(Alexander v. Choate, 1985). With this less-than- efficacious guidance, however, it is not surprising that courts and colleges continue to struggle in their efforts to identify reasonable accommodations and procedures that will allow for nondiscriminatory admissions and participation.
This section includes a discussion of preadmission activities, the process used for making admissions decisions, judicial deference that typically is given by courts, and the use of probationary admission practices. Case examples are provided for each.
Typically, preadmission activities include the completion of forms, the payment of fees, interviews, and testing. The application must be completed honestly and accurately and submitted prior to deadline. However, with few exceptions (e.g., efforts to correct past discrimination or voluntary action to overcome prior limited participation of students with disabilities; 34 C.F.R. § 104.42(c)), colleges may not make preadmission inquiries as to whether an applicant has a disability, although postadmission inquiries may be made on a confidential basis when the disability may require accommodation (34 C.F.R. § 104.42(b)). Also, colleges may not use a test, first-year grades, or other criteria that have a disproportionate adverse effect on students with disabilities, unless the criteria have been validated as predictors of success in the program and alternate measures of admission with less disparate impact are not available. Importantly, the burden of showing that an appropriate alternative is available rests with the assistant secretary of education. Nonetheless, those tests that are used must accurately reflect the applicant’s aptitude or achievement level (or whatever other factor the test purports to measure), rather than the applicant’s impaired sensory, manual, or speaking skills (34 C.F.R. § 104.44(c); see also University of Minnesota, 1995). And, admissions tests that are designed to accommodate persons with disabilities must be offered as often as are other admissions tests and be made available in facilities that are accessible (34 C.F.R. § 104.42(b)(3)).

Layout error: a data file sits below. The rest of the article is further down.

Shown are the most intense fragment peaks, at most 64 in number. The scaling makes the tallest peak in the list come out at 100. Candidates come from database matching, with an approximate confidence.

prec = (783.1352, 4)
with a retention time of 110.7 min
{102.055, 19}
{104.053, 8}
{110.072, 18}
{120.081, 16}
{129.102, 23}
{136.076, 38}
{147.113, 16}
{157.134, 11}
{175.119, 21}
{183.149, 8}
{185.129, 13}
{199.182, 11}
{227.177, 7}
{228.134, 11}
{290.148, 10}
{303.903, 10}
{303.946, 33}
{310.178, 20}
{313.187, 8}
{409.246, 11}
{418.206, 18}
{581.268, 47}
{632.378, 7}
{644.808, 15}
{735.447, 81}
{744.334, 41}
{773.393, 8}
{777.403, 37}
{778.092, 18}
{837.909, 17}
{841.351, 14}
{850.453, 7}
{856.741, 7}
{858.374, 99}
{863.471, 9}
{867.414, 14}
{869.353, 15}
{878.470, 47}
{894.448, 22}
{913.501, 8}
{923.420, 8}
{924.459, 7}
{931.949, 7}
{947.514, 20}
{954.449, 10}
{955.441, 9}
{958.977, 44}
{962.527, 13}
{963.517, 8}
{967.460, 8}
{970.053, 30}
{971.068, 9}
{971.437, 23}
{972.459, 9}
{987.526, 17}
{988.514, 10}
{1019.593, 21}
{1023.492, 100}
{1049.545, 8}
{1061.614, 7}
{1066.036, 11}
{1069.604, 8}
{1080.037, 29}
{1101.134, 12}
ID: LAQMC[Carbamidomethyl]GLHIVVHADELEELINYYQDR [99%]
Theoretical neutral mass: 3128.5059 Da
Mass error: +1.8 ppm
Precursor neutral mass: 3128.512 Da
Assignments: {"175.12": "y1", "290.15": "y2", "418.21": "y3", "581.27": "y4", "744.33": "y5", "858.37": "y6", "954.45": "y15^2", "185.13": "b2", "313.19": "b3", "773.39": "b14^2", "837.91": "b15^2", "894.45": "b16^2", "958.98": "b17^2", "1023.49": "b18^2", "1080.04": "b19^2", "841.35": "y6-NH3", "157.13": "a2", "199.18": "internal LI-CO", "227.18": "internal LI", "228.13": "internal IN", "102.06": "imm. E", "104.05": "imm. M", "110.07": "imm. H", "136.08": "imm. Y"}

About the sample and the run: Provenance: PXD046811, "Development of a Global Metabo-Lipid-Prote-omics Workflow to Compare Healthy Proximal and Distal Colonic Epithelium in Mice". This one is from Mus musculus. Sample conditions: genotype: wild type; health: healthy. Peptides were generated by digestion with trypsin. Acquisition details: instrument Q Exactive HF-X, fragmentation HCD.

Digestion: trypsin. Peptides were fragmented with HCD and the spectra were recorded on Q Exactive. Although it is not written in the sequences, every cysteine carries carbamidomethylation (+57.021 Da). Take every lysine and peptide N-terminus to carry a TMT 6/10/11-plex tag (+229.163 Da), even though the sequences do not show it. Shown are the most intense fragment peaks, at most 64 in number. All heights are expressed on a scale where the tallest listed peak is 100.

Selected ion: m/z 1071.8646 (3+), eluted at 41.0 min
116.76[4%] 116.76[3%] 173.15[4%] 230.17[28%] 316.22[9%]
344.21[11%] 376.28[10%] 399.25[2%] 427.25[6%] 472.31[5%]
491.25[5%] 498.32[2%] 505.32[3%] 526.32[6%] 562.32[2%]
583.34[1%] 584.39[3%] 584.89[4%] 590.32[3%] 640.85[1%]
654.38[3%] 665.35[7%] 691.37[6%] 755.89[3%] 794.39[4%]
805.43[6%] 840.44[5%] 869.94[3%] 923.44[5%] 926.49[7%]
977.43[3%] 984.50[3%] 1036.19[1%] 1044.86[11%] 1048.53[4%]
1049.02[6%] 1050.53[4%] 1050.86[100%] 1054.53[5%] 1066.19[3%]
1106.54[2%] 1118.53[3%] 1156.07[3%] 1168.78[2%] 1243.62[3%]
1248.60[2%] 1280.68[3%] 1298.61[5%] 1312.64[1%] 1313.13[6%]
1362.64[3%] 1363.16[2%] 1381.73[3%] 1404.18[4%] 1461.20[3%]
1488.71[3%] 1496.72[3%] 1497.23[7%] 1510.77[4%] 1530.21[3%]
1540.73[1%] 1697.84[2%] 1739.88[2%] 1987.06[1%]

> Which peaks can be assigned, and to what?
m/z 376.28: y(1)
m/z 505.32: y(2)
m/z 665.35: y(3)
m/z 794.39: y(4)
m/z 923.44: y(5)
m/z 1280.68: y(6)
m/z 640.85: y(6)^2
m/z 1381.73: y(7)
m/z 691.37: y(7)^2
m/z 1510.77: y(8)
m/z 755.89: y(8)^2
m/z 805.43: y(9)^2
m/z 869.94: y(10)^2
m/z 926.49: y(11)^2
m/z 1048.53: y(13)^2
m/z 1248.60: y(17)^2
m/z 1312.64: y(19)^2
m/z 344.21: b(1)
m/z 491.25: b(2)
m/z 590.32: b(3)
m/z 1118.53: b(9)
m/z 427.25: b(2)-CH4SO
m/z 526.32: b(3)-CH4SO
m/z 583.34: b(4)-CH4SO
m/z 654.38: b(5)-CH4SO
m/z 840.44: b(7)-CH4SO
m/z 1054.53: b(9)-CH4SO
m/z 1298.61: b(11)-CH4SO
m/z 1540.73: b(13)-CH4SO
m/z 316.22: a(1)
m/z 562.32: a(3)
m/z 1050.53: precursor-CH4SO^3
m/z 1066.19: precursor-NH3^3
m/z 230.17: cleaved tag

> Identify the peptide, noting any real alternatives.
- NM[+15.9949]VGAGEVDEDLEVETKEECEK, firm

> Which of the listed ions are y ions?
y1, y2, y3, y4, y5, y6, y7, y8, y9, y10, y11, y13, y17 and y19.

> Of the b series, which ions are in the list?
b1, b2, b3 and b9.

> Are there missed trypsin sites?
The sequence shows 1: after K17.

Testing accommodations may include provisions such as large print, Braille, additional time, oral instruction, or readers. Two caveats, however: Students without disabilities need not be accommodated; testing services need not provide an accommodation to a student with a disability that would “advantage” the applicant rather than simply “accommodate” ’ his or her disability. For example, one court has ruled that to require testing boards to grant accommodations without proof of qualifying disabilities would allow persons to advance to professional positions through the “proverbial back door” (Price v. National Board of Medical Examiners, 1997, p. 422).